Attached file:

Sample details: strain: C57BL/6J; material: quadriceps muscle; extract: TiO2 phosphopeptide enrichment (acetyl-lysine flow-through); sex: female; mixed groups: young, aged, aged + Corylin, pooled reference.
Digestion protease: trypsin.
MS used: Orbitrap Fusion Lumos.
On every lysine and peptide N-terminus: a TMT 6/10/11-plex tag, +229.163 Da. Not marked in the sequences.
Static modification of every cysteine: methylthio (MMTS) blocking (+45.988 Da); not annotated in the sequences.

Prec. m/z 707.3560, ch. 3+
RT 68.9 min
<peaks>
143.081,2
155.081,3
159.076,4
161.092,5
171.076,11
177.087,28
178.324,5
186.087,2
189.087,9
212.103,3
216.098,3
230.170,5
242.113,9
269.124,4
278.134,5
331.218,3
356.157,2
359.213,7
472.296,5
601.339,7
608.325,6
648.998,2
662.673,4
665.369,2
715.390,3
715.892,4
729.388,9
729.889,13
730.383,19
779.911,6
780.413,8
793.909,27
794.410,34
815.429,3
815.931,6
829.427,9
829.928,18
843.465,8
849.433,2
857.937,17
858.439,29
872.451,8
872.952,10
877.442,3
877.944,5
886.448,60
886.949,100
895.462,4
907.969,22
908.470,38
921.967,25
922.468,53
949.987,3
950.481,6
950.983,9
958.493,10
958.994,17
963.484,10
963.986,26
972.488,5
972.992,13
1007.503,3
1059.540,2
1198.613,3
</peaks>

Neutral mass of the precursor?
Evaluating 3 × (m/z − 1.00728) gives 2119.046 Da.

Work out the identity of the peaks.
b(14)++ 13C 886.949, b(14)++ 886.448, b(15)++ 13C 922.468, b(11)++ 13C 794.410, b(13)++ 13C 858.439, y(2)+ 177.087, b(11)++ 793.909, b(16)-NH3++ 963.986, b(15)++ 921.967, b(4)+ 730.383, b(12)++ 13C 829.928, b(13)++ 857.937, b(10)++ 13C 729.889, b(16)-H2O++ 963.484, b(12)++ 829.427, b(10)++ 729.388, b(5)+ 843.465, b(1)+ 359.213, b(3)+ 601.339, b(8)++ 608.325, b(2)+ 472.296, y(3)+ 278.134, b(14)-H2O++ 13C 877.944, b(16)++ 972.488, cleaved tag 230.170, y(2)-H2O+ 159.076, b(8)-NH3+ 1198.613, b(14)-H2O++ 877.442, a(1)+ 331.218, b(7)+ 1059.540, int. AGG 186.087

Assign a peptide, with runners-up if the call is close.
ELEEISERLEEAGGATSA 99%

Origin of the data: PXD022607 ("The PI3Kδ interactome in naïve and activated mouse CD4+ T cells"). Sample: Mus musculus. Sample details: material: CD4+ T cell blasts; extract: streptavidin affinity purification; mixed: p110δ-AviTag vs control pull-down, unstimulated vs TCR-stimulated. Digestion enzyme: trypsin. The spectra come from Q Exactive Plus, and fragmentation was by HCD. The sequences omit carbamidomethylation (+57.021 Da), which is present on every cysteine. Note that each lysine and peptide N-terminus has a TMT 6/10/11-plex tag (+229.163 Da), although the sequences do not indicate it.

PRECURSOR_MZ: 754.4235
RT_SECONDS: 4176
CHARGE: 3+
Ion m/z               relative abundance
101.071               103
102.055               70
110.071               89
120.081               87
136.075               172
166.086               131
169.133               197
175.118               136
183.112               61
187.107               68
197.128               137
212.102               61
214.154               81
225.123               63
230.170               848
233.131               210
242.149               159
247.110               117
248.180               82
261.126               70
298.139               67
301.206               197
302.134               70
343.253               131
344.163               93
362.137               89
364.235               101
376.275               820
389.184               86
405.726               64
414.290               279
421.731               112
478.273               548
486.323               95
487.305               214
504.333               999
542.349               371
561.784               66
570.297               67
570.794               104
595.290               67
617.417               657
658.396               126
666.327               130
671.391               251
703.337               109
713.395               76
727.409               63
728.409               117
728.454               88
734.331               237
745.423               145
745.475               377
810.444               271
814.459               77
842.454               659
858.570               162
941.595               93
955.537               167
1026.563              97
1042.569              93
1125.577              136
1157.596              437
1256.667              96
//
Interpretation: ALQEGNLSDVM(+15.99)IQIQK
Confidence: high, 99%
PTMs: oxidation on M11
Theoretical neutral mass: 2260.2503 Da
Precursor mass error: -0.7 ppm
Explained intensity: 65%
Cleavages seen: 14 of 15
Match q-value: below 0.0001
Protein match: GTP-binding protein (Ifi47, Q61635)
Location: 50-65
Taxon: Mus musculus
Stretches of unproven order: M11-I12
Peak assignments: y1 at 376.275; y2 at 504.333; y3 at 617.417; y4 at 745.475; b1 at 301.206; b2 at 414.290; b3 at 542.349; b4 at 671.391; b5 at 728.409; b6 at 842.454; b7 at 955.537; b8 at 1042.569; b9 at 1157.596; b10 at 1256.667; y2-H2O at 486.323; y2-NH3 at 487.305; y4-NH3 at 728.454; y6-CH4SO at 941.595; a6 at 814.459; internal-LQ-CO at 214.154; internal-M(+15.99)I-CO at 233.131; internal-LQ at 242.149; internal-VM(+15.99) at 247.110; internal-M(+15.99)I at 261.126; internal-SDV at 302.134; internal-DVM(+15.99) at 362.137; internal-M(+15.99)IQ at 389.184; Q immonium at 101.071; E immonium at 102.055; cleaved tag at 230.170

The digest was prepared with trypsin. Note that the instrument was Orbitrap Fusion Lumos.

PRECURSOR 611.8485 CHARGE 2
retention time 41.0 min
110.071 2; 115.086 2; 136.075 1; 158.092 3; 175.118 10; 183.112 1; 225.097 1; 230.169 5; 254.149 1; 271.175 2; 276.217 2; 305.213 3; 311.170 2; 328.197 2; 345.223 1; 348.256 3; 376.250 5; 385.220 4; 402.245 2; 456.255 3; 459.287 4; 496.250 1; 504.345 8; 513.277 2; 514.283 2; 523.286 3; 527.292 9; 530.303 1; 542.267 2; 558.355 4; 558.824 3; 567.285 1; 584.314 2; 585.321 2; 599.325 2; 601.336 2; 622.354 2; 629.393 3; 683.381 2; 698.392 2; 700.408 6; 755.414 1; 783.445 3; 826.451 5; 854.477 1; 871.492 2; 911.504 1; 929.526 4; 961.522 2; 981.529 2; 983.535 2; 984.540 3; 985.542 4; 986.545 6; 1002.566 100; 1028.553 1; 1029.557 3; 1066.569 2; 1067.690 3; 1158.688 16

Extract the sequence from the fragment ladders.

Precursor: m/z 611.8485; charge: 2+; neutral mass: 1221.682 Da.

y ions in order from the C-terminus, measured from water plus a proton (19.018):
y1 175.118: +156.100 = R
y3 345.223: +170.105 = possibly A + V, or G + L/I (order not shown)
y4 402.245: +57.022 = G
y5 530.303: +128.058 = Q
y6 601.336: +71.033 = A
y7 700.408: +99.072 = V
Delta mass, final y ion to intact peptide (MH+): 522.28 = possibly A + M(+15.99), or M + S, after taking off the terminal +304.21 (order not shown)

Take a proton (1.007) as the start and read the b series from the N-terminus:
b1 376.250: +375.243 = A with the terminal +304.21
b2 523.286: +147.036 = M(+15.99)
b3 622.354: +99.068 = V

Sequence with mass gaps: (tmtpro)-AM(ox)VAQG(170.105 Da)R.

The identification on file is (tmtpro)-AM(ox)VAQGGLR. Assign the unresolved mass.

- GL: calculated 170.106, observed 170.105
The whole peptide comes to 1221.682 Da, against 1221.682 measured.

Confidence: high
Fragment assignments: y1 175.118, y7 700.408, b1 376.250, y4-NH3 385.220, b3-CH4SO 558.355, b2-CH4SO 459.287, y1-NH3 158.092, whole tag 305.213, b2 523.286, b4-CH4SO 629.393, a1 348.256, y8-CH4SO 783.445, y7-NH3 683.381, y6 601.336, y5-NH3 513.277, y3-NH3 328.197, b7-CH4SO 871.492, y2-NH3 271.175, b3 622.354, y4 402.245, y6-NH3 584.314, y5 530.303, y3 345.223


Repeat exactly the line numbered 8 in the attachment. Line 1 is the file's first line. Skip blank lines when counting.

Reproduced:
<peaks>